Agriculture contributes $71.3 billion annually to Michigan’s economy, making it the second largest industry in the state. It also employs more than 1 million people, and plays a large role in our way of life in Michigan’s great southwest.
It is an economic powerhouse that cannot be overlooked by state government, which must strive to work better with farmers and agri-business to encourage new jobs in this industry.
I am proud to support the House Republican Strategic Task Force on Agriculture, which recently unveiled a report outlining ways to strengthen agriculture across the state and decrease government bureaucracy.
Solutions proposed by the task force include promoting “Buy Local, Buy Michigan” through an advertising logo on state materials; providing the same tax incentives for innovative agricultural processes that alternative energy proposals receive; and ensuring state regulations aren’t more stringent than federal regulations.
The Agriculture task force report is part of an ongoing effort by the House Republican Caucus to reinvigorate, reinvest and reform Michigan’s economy.
Included in this effort was my Strategic Task Force on Jobs initiative, which outlined several opportunities to encourage job growth across Michigan.
The Agriculture report and my Jobs Task Force report serve as a road map for pro-job, growth-oriented policy.
Both reports can be downloaded online at http://www.gophouse.com.
Cottage kitchens are now legal in Michigan, as Governor Granholm this week signed my cottage kitchen legislation into law.
My legislation to encourage family farm businesses and entrepreneurship in the food and agricultural industries through cottage kitchens is now officially state law.
The House and Senate both overwhelmingly approved this measure to help stifle a government bureaucracy and foster agricultural entrepreneurialism.
When signed into law, venders at roadside stands and farmer’s markets will be able to produce goods in their own homes, but all products will have to be labeled with “Made in a home kitchen that has not been inspected by the Michigan Department of Agriculture.”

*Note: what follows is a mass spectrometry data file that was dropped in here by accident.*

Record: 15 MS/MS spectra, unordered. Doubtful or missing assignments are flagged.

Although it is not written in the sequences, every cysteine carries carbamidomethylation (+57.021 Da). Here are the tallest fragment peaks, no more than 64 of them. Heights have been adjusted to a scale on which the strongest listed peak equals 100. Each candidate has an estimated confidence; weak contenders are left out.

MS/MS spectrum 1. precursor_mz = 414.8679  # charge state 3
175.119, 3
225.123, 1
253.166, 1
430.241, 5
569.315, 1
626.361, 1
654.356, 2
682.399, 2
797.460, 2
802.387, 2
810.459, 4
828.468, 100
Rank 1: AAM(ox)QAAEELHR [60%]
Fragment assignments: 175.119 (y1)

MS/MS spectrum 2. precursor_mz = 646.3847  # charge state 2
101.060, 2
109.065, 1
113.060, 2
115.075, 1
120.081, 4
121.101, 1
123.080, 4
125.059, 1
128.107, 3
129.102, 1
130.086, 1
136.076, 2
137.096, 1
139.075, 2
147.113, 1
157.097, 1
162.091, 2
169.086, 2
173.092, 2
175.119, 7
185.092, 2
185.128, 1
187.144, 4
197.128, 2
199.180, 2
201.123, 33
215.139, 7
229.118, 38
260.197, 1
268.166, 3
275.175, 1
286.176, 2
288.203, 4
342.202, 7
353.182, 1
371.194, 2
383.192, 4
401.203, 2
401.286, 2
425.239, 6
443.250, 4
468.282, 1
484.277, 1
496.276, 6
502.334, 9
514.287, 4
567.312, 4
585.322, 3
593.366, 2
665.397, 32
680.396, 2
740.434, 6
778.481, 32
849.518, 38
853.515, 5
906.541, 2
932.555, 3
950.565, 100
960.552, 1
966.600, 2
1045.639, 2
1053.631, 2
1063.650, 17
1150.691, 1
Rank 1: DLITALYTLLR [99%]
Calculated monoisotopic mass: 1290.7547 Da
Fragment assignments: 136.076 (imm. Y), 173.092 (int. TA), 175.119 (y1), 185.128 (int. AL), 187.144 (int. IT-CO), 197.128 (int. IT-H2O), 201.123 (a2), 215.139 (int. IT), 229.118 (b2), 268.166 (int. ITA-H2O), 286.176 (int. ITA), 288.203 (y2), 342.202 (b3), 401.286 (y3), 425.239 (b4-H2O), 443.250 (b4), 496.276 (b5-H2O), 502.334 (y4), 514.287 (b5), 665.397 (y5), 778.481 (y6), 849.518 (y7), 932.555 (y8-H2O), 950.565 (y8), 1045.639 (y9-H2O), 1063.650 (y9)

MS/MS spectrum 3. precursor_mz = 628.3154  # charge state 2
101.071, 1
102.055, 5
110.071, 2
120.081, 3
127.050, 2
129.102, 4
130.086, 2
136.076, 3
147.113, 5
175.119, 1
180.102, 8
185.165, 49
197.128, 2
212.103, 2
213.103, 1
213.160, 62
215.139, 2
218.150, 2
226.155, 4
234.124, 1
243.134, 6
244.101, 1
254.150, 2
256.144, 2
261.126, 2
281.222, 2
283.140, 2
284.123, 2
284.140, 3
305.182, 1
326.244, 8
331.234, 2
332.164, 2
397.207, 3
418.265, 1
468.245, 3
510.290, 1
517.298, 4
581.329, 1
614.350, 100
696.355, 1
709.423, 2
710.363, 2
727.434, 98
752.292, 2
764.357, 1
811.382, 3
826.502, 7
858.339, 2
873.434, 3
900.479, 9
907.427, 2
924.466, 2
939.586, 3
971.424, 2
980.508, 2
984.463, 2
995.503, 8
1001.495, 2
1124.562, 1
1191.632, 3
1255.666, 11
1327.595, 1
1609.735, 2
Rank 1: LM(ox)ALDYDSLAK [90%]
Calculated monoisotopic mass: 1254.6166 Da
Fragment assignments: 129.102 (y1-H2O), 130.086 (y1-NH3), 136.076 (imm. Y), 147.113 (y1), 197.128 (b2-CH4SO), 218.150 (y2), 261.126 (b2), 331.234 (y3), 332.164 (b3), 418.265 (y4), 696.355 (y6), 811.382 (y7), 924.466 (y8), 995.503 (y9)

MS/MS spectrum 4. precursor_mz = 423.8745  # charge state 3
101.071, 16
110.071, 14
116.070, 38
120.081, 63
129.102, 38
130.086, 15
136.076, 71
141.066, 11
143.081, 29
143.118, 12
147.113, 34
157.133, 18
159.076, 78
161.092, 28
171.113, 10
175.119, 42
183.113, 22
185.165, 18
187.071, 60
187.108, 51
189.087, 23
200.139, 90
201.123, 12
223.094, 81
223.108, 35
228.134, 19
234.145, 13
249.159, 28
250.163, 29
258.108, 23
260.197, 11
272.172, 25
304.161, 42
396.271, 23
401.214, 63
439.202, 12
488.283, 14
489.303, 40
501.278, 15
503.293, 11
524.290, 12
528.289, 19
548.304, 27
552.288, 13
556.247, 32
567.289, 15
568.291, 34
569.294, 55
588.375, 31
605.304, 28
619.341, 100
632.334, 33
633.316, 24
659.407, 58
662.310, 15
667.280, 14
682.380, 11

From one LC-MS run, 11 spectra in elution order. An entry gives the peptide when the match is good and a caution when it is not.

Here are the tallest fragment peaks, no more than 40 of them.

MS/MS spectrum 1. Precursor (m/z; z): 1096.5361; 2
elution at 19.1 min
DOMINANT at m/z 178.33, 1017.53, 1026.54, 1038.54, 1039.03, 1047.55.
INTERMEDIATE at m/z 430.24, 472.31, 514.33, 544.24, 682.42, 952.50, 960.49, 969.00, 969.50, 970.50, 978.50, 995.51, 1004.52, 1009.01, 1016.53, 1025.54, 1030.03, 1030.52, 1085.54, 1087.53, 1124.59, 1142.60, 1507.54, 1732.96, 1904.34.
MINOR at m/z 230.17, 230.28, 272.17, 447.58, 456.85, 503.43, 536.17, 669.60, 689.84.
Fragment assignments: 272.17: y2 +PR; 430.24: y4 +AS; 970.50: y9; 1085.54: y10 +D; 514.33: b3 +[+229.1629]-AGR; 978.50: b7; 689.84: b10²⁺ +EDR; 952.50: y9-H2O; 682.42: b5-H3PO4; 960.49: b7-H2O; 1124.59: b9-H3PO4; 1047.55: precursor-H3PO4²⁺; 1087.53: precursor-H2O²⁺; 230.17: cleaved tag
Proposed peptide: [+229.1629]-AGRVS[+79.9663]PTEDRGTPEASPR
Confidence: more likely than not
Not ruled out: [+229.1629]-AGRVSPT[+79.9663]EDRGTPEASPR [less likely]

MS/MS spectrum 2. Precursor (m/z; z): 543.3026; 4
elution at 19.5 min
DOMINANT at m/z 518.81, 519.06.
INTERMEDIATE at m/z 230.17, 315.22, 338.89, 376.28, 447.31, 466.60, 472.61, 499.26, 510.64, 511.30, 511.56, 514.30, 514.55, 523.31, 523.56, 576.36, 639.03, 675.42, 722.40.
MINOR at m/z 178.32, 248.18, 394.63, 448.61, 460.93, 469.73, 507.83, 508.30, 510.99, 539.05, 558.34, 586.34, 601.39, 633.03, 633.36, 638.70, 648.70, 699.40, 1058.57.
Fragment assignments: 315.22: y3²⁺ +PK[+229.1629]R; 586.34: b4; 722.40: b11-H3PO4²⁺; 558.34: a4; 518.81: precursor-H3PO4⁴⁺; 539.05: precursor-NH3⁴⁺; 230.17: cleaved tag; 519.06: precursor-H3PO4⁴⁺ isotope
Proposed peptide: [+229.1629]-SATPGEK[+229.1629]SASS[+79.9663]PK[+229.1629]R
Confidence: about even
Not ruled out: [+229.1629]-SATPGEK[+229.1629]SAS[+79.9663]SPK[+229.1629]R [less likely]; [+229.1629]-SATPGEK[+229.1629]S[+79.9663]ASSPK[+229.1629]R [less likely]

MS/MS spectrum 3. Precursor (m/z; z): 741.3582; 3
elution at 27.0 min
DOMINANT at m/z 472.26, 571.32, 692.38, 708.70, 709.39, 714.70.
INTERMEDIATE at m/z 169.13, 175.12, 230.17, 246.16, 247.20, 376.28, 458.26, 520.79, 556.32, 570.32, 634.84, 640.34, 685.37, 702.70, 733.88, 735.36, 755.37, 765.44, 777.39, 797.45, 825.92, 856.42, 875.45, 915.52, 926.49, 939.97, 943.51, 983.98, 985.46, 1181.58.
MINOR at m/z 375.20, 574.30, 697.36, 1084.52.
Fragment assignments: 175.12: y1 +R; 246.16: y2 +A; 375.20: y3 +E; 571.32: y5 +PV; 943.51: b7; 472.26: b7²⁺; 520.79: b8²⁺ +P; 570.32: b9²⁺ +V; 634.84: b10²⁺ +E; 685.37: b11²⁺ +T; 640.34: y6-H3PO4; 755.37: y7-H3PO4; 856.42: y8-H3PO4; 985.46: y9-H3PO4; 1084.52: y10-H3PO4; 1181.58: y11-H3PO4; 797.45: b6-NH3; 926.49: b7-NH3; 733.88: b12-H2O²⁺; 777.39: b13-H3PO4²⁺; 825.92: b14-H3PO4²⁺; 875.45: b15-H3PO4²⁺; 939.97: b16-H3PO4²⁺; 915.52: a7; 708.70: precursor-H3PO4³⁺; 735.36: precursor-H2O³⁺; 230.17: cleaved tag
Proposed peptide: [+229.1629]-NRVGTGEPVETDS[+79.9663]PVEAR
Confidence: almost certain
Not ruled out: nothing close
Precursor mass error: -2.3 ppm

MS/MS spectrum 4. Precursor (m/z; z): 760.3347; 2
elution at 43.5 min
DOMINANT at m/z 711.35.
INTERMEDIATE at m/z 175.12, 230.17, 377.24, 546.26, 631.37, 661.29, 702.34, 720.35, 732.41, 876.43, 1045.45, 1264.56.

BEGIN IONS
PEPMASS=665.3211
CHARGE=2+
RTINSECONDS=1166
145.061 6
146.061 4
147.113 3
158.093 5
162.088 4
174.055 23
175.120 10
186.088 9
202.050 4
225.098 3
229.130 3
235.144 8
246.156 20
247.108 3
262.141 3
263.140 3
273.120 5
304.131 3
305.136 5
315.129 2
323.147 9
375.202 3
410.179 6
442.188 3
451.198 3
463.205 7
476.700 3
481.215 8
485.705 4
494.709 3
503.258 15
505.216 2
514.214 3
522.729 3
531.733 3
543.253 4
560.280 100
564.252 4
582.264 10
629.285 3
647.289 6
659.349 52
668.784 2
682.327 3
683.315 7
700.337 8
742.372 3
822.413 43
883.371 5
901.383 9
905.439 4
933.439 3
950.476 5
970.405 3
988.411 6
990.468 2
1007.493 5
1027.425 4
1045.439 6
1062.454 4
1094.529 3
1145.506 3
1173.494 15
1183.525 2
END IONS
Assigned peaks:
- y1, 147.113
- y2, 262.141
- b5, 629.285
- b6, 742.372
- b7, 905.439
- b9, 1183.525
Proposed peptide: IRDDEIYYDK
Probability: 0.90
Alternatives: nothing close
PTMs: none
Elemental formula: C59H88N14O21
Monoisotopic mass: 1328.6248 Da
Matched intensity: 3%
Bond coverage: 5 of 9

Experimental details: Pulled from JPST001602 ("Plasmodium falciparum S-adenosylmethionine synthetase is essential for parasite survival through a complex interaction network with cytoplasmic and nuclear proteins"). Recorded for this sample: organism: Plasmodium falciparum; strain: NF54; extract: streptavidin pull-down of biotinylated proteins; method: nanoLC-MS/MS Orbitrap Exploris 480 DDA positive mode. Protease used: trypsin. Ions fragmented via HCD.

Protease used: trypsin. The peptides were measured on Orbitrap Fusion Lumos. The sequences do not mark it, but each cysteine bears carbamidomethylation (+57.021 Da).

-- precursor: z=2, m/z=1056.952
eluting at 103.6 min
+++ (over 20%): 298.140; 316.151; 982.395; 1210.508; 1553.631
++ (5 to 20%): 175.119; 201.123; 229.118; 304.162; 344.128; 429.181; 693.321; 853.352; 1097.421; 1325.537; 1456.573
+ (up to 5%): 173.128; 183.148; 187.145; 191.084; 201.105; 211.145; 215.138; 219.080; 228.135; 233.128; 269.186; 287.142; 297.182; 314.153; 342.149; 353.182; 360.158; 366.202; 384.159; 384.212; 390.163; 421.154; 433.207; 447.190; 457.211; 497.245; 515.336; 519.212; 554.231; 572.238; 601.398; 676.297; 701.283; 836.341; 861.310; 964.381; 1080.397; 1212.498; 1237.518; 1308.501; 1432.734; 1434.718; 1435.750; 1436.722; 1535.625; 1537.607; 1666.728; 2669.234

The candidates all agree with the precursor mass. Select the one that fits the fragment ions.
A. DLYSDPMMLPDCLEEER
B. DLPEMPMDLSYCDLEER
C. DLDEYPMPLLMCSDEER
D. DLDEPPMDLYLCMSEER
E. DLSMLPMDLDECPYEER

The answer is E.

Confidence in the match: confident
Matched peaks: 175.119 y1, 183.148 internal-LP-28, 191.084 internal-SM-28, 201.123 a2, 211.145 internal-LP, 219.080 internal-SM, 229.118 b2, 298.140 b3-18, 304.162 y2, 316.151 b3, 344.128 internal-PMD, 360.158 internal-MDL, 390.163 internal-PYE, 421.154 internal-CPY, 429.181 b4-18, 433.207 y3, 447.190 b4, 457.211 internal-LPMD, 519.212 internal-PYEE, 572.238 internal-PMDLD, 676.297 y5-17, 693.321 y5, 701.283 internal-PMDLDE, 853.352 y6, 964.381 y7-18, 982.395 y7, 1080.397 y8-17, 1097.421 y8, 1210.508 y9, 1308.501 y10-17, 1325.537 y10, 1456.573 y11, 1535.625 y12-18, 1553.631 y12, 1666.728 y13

This legislation sets a home entrepreneur’s maximum sales at $15,000 per year, and will allow cottage food operations to sell out of their homes, at farmers markets, roadside stands, county fairs and town events.
The agriculture industry has long been a leader for our state, and we must encourage job opportunities in this industry.
This is an important jobs tool, and I am pleased that Lansing lawmakers were able to recognize the clear need for action and work together.
July 13, 2010
LANSING – Governor Jennifer Granholm Monday (July 12th) signed legislation that promotes Michigan agriculture by encouraging the production and sale of certain foods made by Michigan residents in their home kitchens.
These foods, called cottage food products, don’t require temperature control for safety and include jams, jellies, granola, dried fruit and herbs, cereal, dry mixes, candy and baked goods. The production or packaging of cottage food products by someone in their home kitchen is defined by the legislation as a cottage food operation.
Regulatory barriers in the state’s food production and distribution laws presently discourage many farmers from organizing cottage food operations. The legislation signed by the governor today removes these barriers by exempting cottage food operations from the licensing and inspection provisions of the Food Law of 2000 if they have annual gross sales of $15,000 or less. To ensure food safety, cottage food operations would still be subject to enforcement actions by the Michigan Department of Agriculture.
Cottage food products would have to be pre-packaged and properly labeled prior to sale. Certain information is required to be on the product label, including ingredients, allergen information as required by federal law, and the name and address of the cottage food operation.
The legislation also specifies that cottage food products can be sold only directly from the cottage food operation to the consumer. Internet and mail order sales are prohibited, as are sales by consignment or at wholesale.
The bills signed by the governor Monday are House Bill 5837, sponsored by State Representative Pam Byrnes (D-Chelsea), and House Bill 5280, sponsored by State Representative John Proos (R-St. Joseph).
By JESSICA SIEFF
July 12, 2010
‘Tis the season for endorsements, and state Rep. John Proos, currently running for state senator, received two significant signs of support by his own “political mentors,” U.S. Rep. Fred Upton and outgoing Sen. Ron Jelinek during a stop in Niles on Monday.
The three conservatives were in town to take a tour of Niles’ Delta Machining and talk to area manufacturers.
“Government does have something to say about where folks locate and learn their skills and everything else,” Upton, R-Mich., said.
Speaking to the vitality of incoming legislators, the congressman noted “when we look at the state of Michigan, (with) 38 state senators, we’re looking at probably 32 freshman next year…
“If we’re going to fight for our jobs, if we’re going to fight for our families, we’re going to need somebody to fight for us,” he said. “As we look to replace Ron, because he’s unable to run again, we have to look for someone to do that.”
Calling Proos, R-St. Joseph, a good listener and a public servant who knows the area’s industry and business community, Upton said he believed Proos would be able to “step up to the plate” if elected to the senate.